Neutering (including spaying) of male and female dogs in the first year after birth has become routine in the U.S. and much of Europe, but recent research reveals that for some dog breeds, neutering may be associated with increased risks of debilitating joint disorders and some cancers, complicating pet owners' decisions on neutering. The joint disorders include hip dysplasia, cranial cruciate ligament tear or rupture, and elbow dysplasia. The cancers include lymphoma, mast cell tumor, hemangiosarcoma, and osteosarcoma. In previous studies on the Golden Retriever, Labrador Retriever and German Shepherd Dog, neutering before a year of age was associated with increased risks of one or more joint disorders, 2–4 times that of intact dogs. The increase was particularly seen with dogs neutered by 6 months of age. In female Golden Retrievers, there was an increase in one or more of the cancers followed to about 2–4 times that of intact females with neutering at any age. The goal of the present study was to expand and use the same data collection and analyses to cover an additional 29 breeds, plus three varieties of Poodles. There were major breed differences in vulnerability to neutering, both with regard to joint disorders and cancers. In most cases, the caregiver can choose the age of neutering without increasing the risks of these joint disorders or cancers. Small-dog breeds seemed to have no increased risks of joint disorders associated with neutering, and in only two small breeds (Boston Terrier and Shih Tzu) was there a significant increase in cancers. To assist pet owners and veterinarians in deciding on the age of neutering a specific dog, guidelines that avoid increasing the risks of a dog acquiring these joint disorders or cancers are laid out for neutering ages on a breed-by-breed and sex basis. Introduction In the U.S. and much of Europe, the practice of neutering male and spaying female dogs (herein both referred to as neutering) has become routine (1) and is increasingly being performed at, or before, 6 months of age. At the same time, several investigations have revealed that joint disorders and some cancers may increase in association with neutering of males and/or females. For example, in studies that did not focus on specific breeds or ages of neutering, one found that hip dysplasia and cranial cruciate ligament tears or ruptures were significantly more likely in neutered than intact males and females (2). Another study found that neutering was associated with a 3-fold increase in excessive tibial plateau angle (3), which is a risk factor for development of cranial cruciate ligament tears or rupture. Neutering is reported to be a risk factor for canine intervertebral disc herniation in Dachshunds (4). Certain cancers are also known to be more likely in neutered than intact dogs. The occurrence of lymphoma was found to be higher in spayed than intact females (5), as was the occurrence of mast cell tumors (6) and hemangiosarcoma (7). A study of over 40,000 dogs utilizing the Veterinary Medical Database found that neutered males and females were more likely to die of cancer than intact dogs (8). A recent finding was that the absence of estrogen from spaying females was associated with accelerated brain aging (9). Another recent report from the Golden Retriever Lifetime Project is that neutering at <6 months increases the risk of cranial cruciate ligament injury (10). Most of the studies cited above offer no useful clinical information or guidelines with regard to the various diseases that may occur in association with neutering in a specific breed. In an attempt to address the absence of breed-specific information on joint disorders and cancers associated with neutering, we undertook a project focusing on various specific breeds using data collection and analyses with our extensive veterinary hospital database where the same diagnostic criteria could be applied to all breeds. We started with popular breeds well-represented in the database, initially with the Golden Retriever (11, 12), Labrador Retriever (12) and German Shepherd Dog (13). The joint disorders examined included cranial cruciate ligament tears or rupture (CCL), hip dysplasia (HD) and elbow dysplasia (ED). The cancers examined, which previous studies found could be affected by neutering, were lymphoma/lymphosarcoma (LSA), hemangiosarcoma (HSA), mast cell tumors (MCT), and osteosarcoma (OSA). In the Labrador Retrievers, Golden Retrievers, and German Shepherd Dogs, there was an increase in the incidence of one or more of the joint disorders with neutering in the first year in males and females to 2–4 times >3–5% incidence in intact dogs. In female Golden Retrievers, neutering at any age was associated with an occurrence of one or more of the cancers followed to 2–4 times higher than the 5 percent incidence in intact females. But in male Golden Retrievers, and in male and female Labrador Retrievers and German Shepherd Dogs, there was no evident increase in cancers above that of the dogs left intact. Preliminary analyses from some small-dog breeds revealed no apparent increased risks of joint disorders with neutering. Thus, the research that had been undertaken revealed a wide range of breed-specific differences in disease vulnerability to neutering. The purpose of this study was to analyze, in a variety of additional breeds, the increased risks, if any, of the above specified joint disorders and cancers associated with neutering male and female dogs at various ages, so as to increase the information available to pet owners and veterinarians for consideration when making decisions regarding neutering specific dogs. We added 29 new breeds to the study, separating three varieties of Poodles, for a total of 32 breed groups (referred to as breeds); this made a total of 35 breeds with the Goldens, Labs and German Shepherds included. The goal was to use the same veterinary hospital database and diagnostic criteria for the diseases as was used with the published studies on the retrievers and German Shepherds so as to allow for direct comparisons among various breeds. The primary purpose was to offer readers some evidence-based information on breed-specific differences with vulnerability to neutering, including suggested guidelines for neutering ages to avoid increasing long-term health risks of neutering, if any. A secondary, unforeseen, purpose was to document breed-specific differences in the increases in some cancers associated with removal of gonadal hormones, as an area for possible research on genetic aspects of cancer occurrence. Methods Ethics Statement Hospital records of the Veterinary Medical Teaching Hospital (VMTH) provided the retrospective dataset used. In conformity with the campus policy, faculty of the University of California-Davis, School of Veterinary Medicine, are allowed use of the record system for research purposes. No animal care and use committee approval was required, and strict confidentiality of the owners and their dogs was maintained. Subjects Breed CategoriesIn addition to the Golden Retriever, Labrador Retriever, and German Shepherd Dog, the other breeds chosen for this project included those most frequently occurring in the database and those chosen to obtain a sampling of giant breeds or small-dog breeds. The final list of 35 (including three varieties of Poodle) represented in the present study are, alphabetically, the: Australian Cattle Dog, Australian Shepherd, Beagle, Bernese Mountain Dog, Border Collie, Boston Terrier, Boxer, Bulldog, Cavalier King Charles Spaniel, Chihuahua, Cocker Spaniel, Collie, Corgi (Pembroke and Cardigan combined), Dachshund, Doberman Pinscher, English Springer Spaniel, German Shepherd Dog, Golden Retriever, Great Dane, Irish Wolfhound, Jack Russell Terrier, Labrador Retriever, Maltese, Miniature Schnauzer, Pomeranian, Poodle-Miniature, Poodle-Standard, Poodle-Toy, Pug, Rottweiler, Saint Bernard, Shetland Sheepdog, Shih Tzu, West Highland White Terrier, and Yorkshire Terrier. Study Parameters The present study examined the occurrence in both sexes of the joint disorders: HD, CCL and ED. Also examined in both sexes were the cancers LSA, HSA, MCT, and OSA, because these had been shown in some multi-breed studies to be increased in risks with neutering. In addition, mammary cancer (MC), pyometra (PYO), and urinary incontinence (UI) were examined in female dogs. Of interest was the possible association of early neutering and the occurrence of intervertebral disc disorders (IDD) in the Corgi and Dachshund, two breeds known to be at risk for these diseases. All of the above diseases were examined with regard to dogs neutered in one of the age periods of: <6 mo., 6–11 mo., 1 year (12 to <24 mo.) or 2–8 years, or left intact. The diseases were tracked until the dogs were last seen at the hospital, or through 11 years of age, if seen past their 12th birthday. Mammary cancer is a late occurring cancer with the median age of diagnosis being 10.1 years in one study (14). Tracking cancers through 11 years of age would be presumably sufficient to catch most cases of MC if the case record had information extending to that age. However, most case records did not extend to that age. As an additional point of comparison, percentages of MC occurrence were looked at in just females tracked through 8 years of age or beyond, including diagnosed MC cases beyond the 12th birthday cut-off, which was the cut-off used for all other data. Data Collection and Presentation The computerized hospital record system of the VMTH provided the dataset. The hospital, with currently over 50,000 cases admitted per year, is a secondary and tertiary facility as well as being a primary care facility. The statistical evaluations, with standardized diagnostic criteria applied to various diseases and taking into account sex and different ages of neutering, required a large database with a computerized record system. The study focused on proportional differences in disease occurrences between the neuter age groups and intact dogs of the same breed and sex. The study period represented 15 years of data for most breeds. The inclusion criteria were date of birth, age at neutering (if neutered), and age of diagnosis or onset of clinical signs for diseases of interest. As mentioned, age at neutering was designated as <6 mo., 6–11 mo., 1 year (12 to <24 mo.), and 2–8 years (2 to <9 years). The term “early neutering” is sometimes used below to refer to neutering in the first year, combining cases for both the <6 mo. and 6–11 mo. neuter periods. For MC, PYO, and UI, only females were examined. While UI does occur in males, it is predominantly an issue in females. For all neutered dogs that developed a disease of interest, records were examined to confirm that the dog was neutered prior to the diagnosis or signs of the disease. If the dog developed signs of the disease prior to neutering, the dog was considered intact for analysis of that disease. However, for any disease that occurred after neutering, the dog was considered neutered for analysis of that disease. For any disease of interest that occurred before 12 months of age, the dog was removed from that disease analysis, but included in analyses of other diseases. Therefore, the number of cases for various diseases varied in the analyses for different disease occurrences. The age at neutering was sometimes not included in the hospital records, so telephone calls to the referring veterinarians were made to obtain the neutering dates or ages. Nonetheless, there were many neutered dogs where age at neutering was not available from the VMTH records or the referring veterinarian, so these dogs were excluded from the study. Of course, this was not an issue with the sample of intact dogs, so there were proportionately more intact cases in the final dataset for each breed than would be expected in the general population. However, the proportion of dogs with a disease, whether intact or neutered, was not affected by the overrepresentation of intact dogs in the database. The criteria for disease diagnoses were the same as in previous studies on the retrievers and German Shepherd Dog (11–13). A dog was considered as having a disease of interest if the diagnosis was made at the VMTH, or by a referring veterinarian and later confirmed at the VMTH. For joint disorders (HD, ED, and/or CCL), dogs typically presented with signs of lameness, difficulty in moving, and/or joint pain. The diagnosis was confirmed by orthopedic examination, radiographic evidence, and/or surgery. In Dachshunds and Corgis, where intervertebral disc disorders (IDD) is a concern, the diagnosis included herniation, rupture, extrusion, protrusion, fracture, compression, stenosis, or spinal cord injury. For cancers (LSA, HSA, MCT, OSA, MC), the diagnosis was based on the presence of a tissue mass, lumps on the skin or enlarged lymph nodes, and confirmed by chemical panels, appropriate blood cell analyses, imaging, histopathology, and/or cytology. PYO was confirmed by ultrasonic evidence and/or post-surgically after removal of the uterus. UI was confirmed by clinical signs of abnormally frequent urination, urinalyses and exclusion of urinary tract infection and/or other disease. If a diagnosis was listed in the record as “suspected” based on some clinical signs but not confirmed, the case was excluded from the analysis for that specific disease, but the dog was included in other disease analyses. Although body condition scores have been reported to be a factor in the occurrence of joint disorders (3, 15), our previous studies on the retrievers and German Shepherd Dog found no significant relationship when body condition scores were compared between dogs with and without a joint disorder. Therefore, in the current paper the body condition score is not reported for each breed. Statistical Analyses Survival analysis was used to test for differences with respect to the hazard of a disease in the neutered and intact groups, while adjusting for the differences in time at risk for a disease. The groups were initially compared using a Kaplan Meier life table analysis. Post-hoc comparisons among the subgroups were based on least squares means of the hazard within each subgroup. For comparisons where the Kaplan Meier test showed significance at the p <0.05 level, both the log-rank and Wilcoxon tests were used for further analyses. Because joint disorders are expected to be seen at a similar risk throughout a dog's lifespan, regardless of age, the log-rank test was used initially for the joint disorders. If the log-rank test did not show significance but the Wilcoxon test did for joint disorders, the Wilcoxon test result was reported with significance level and an asterisk. The reverse rule of thumb was used with cancers where the first test examined was the Wilcoxon test, since the risk of cancer is expected to be higher in older dogs. If the Wilcoxon test did not show significance but the log-rank test did for cancers, the log-rank test result was reported with significance level and an asterisk. For all statistical tests, the two-tailed statistical level of significance was set at p <0.05 and reported as either p < .05 or p <0.01. Each breed was analyzed separately, and there were no statistical comparisons between breeds. However, the overall findings with each breed allow for some general comparisons. Data Presentation For each breed represented on a separate page in Appendix 1, the numbers of intact and neutered males and females are given. In the tables, the percentage of dogs with each of the diseases and the percentage having at least one of the joint disorders and at least one of the cancers (except MC) was calculated for intact males and intact females as well as those neutered at various age ranges. Statistical analyses compared the occurrences of joint disorders and cancers between each neuter period and intact dogs. If the comparison was significant at either the p <0.05 or p <0.01 level, the data were bolded and the p-value was given. The detailed datasets are available online (Figshare, doi: 10.6084/m9.figshare.7231010). Three breeds for which findings have been previously published (Golden Retriever, Labrador Retriever, German Shepherd Dog) are included to present an overall picture in the same Appendix 1. The data for these three breeds were expanded through 11 years of age, to provide continuity among breeds and diseases. For each breed, a short paragraph summarizes the main findings on joint disorders (HD, CCL, ED), cancers (LSA, HSA, MCT, OSA) for both males and females, and MC, PYO and UI for females. For Dachshunds and Corgis, the occurrence of IDD is listed for both sexes. Survival analyses were not done on IDD occurrence because the condition represented so many different disease diagnoses. Also included in the breed summary information is a suggested guideline for neutering age for males and females to avoid increasing the risks of a disease under consideration. When there was no noticeable occurrence of an increase in joint disorders or cancers with neutering, the guideline statement was made that those wishing to neuter should decide on the appropriate age (or briefly stated as choice in Table 1). When neutering at <6 months was associated with an increased disease risk but no increased risk was evident with neutering beyond 6 months, the default recommended guideline was neutering beyond, 6 months. (Click To Read Full Article).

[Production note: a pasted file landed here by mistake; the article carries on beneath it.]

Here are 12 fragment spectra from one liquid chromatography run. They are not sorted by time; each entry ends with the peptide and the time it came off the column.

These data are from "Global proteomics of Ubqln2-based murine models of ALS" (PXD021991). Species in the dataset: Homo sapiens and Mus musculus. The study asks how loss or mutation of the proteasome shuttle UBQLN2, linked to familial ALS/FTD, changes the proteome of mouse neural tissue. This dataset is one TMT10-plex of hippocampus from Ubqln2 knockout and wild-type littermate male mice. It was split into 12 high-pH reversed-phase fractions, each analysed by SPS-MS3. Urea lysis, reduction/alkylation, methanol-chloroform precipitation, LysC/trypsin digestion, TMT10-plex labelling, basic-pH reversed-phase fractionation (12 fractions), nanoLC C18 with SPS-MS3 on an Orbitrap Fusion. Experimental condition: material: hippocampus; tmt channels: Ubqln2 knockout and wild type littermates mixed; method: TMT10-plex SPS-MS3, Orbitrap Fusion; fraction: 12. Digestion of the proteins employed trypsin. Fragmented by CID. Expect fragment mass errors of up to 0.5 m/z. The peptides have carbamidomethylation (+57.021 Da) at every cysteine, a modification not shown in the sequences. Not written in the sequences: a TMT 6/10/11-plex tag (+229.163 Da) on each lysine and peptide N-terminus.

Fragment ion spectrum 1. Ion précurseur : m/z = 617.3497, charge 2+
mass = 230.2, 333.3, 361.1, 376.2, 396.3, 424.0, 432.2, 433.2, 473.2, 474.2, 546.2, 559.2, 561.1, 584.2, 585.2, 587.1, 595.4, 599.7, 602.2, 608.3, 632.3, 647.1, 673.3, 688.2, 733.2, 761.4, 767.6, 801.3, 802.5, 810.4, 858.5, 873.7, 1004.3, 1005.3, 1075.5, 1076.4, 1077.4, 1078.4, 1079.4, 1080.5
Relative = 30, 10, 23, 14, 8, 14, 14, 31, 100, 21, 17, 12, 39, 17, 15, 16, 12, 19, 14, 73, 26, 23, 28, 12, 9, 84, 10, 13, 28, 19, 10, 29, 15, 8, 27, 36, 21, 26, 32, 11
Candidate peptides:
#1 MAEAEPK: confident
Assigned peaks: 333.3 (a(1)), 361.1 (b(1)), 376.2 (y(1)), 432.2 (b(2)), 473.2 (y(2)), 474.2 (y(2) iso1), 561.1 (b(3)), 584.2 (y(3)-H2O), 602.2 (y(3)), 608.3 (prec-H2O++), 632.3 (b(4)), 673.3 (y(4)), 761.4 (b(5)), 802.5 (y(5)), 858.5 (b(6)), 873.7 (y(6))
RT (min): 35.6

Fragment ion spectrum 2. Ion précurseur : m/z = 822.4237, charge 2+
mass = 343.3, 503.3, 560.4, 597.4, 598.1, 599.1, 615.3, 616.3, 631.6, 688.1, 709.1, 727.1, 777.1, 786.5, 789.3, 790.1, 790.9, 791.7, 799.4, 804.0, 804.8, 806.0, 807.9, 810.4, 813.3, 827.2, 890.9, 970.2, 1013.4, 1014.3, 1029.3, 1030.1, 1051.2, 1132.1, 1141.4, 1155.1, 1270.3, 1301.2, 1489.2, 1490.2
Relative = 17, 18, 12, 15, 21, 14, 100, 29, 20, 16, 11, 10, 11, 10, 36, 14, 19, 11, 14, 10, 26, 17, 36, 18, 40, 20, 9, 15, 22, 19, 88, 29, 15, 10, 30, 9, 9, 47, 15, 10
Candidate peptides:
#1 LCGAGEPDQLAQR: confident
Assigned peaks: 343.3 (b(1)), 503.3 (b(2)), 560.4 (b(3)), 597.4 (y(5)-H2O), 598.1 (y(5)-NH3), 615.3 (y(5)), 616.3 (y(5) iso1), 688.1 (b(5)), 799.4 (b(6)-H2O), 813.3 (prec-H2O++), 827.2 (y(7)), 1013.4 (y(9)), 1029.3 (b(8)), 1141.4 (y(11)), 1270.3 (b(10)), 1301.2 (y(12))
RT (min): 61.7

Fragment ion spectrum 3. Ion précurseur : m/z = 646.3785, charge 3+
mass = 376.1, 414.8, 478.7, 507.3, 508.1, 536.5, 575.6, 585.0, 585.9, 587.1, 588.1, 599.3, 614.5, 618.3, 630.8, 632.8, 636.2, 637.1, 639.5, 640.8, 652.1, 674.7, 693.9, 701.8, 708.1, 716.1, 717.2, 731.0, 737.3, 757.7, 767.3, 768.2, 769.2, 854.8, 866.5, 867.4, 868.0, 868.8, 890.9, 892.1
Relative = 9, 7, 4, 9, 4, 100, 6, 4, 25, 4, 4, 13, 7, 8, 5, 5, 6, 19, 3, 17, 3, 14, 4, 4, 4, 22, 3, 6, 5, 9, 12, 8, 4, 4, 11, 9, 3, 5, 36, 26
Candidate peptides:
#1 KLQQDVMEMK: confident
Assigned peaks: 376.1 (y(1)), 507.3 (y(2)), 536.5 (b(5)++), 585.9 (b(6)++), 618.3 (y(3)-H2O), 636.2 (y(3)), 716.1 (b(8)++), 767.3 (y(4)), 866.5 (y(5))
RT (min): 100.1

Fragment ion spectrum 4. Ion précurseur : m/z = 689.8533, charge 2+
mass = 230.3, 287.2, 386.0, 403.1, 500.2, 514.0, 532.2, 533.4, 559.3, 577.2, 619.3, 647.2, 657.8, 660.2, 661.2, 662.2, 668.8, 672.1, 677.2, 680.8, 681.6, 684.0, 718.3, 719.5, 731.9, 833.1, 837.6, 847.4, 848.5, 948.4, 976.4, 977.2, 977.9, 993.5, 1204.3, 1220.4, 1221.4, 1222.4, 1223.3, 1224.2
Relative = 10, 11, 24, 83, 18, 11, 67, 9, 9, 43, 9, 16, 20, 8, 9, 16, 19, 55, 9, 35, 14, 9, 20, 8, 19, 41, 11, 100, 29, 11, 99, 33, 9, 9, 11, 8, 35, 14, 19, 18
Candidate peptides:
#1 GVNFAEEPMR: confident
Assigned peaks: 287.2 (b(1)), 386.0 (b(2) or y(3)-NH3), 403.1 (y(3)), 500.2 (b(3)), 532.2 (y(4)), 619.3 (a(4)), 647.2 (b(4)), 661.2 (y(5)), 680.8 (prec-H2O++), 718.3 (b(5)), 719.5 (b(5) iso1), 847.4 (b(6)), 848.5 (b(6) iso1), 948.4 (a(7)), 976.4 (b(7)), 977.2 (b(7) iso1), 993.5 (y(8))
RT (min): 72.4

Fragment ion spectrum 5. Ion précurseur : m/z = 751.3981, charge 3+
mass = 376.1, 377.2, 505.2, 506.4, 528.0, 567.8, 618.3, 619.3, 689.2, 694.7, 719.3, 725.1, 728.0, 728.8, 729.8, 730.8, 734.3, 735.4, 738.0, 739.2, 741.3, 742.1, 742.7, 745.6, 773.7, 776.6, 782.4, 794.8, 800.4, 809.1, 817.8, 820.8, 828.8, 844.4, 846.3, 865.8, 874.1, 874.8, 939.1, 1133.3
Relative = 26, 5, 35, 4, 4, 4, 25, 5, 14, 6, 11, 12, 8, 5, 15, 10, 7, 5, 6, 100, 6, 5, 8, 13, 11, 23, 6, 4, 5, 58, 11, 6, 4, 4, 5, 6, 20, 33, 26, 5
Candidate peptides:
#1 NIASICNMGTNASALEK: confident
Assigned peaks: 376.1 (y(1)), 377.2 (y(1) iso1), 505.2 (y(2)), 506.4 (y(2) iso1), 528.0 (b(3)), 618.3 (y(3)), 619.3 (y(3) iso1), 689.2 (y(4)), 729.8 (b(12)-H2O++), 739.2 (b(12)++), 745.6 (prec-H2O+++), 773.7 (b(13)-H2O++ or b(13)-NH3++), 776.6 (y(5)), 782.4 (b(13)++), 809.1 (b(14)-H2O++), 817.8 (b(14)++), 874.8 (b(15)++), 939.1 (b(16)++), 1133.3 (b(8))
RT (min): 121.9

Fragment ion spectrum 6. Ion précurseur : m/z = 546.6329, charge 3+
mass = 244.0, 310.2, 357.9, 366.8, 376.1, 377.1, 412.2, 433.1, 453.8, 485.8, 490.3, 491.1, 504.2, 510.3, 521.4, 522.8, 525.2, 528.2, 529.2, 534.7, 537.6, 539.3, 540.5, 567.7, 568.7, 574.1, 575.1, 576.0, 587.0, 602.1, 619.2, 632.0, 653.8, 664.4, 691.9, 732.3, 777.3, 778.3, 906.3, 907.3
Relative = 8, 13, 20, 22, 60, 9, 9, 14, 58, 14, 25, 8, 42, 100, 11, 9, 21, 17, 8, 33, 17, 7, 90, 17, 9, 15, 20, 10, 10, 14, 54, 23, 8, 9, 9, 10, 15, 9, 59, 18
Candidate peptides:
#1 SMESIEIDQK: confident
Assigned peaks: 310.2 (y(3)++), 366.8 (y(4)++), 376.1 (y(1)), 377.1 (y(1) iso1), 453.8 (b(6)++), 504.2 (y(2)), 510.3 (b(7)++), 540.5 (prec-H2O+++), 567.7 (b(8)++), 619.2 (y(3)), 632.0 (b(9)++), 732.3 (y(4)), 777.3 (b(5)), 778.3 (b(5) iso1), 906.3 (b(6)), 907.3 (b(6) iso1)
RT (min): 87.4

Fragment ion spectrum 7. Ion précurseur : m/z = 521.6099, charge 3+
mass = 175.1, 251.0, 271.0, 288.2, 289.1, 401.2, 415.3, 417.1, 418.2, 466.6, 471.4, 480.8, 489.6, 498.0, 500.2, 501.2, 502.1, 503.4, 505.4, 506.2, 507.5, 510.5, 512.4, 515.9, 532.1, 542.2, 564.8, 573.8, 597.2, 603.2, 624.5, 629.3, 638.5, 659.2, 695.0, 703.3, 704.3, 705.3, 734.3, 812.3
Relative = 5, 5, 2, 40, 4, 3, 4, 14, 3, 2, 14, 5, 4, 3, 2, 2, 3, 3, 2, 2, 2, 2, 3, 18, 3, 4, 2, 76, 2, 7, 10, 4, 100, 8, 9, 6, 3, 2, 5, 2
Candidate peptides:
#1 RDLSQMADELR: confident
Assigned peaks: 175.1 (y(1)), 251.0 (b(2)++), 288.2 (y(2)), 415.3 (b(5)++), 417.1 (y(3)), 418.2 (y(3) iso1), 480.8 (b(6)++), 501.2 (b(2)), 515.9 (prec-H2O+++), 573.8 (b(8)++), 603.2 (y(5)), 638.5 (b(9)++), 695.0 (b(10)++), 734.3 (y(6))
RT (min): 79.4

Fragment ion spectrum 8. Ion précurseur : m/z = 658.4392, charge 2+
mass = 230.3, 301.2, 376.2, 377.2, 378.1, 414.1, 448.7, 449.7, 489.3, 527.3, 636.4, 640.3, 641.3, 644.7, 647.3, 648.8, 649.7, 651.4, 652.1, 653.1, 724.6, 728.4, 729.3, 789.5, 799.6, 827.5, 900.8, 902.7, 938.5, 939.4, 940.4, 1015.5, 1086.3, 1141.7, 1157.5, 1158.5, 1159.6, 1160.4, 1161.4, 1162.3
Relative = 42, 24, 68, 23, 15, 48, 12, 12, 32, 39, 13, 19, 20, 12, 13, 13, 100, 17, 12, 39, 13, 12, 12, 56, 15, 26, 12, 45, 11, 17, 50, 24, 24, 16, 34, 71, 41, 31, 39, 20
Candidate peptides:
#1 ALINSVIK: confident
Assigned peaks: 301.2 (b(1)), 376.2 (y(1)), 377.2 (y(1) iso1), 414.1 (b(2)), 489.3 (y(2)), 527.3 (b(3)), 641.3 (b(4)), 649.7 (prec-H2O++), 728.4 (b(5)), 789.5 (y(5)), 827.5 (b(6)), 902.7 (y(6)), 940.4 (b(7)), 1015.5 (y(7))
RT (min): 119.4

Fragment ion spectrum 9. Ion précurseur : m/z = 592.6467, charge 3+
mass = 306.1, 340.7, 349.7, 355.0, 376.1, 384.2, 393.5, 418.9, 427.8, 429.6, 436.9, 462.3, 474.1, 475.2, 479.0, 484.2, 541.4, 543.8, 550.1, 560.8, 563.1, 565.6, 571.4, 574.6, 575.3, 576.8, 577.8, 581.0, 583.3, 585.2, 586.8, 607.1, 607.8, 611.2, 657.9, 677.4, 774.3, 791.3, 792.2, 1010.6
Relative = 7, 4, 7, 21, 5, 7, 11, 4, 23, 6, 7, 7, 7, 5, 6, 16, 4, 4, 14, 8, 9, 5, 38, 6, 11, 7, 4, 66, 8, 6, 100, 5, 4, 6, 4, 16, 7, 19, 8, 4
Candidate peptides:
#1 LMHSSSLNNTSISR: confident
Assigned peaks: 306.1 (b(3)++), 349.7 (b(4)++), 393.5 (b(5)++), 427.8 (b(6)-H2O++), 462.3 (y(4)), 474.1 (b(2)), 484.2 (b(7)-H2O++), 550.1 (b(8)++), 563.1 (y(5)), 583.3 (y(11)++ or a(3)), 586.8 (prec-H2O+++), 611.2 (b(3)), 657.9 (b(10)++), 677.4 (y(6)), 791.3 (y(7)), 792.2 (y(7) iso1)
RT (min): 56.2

Below, are photos of two littermates, one spayed between 6-12 months, the other is not. Note: The dog on the left did not develop fully from having been spayed early.
*With our research we recommend not having your dog spayed or neutered prior to 18-24 months. If you do, your pet will have unstable joints, and be more susceptible to ACL issues, cruciate ligament tears, hyperextension, hip, and/or elbow dysplasia. Hormones will also contribute to how your dog looks. Structural growth is complete at approximately two years of age in Alapaha Blue Blood Bulldogs. If you have your pet spayed/neutered early, they will be stunted, and will NOT look like its parents. (Many Veterinarians have been giving the HSUS (Humane Society of the United States) and PETA ‘spay/neuter early’ line for years, only caring about ‘unwanted puppies and kittens” with no consideration for the long-term health of your canine companion. If your veterinarian desires to alter your dog early, you may want to look for a vet who is knowledgeable on the latest research. You may also want to consider a Holistic veterinarian as well. *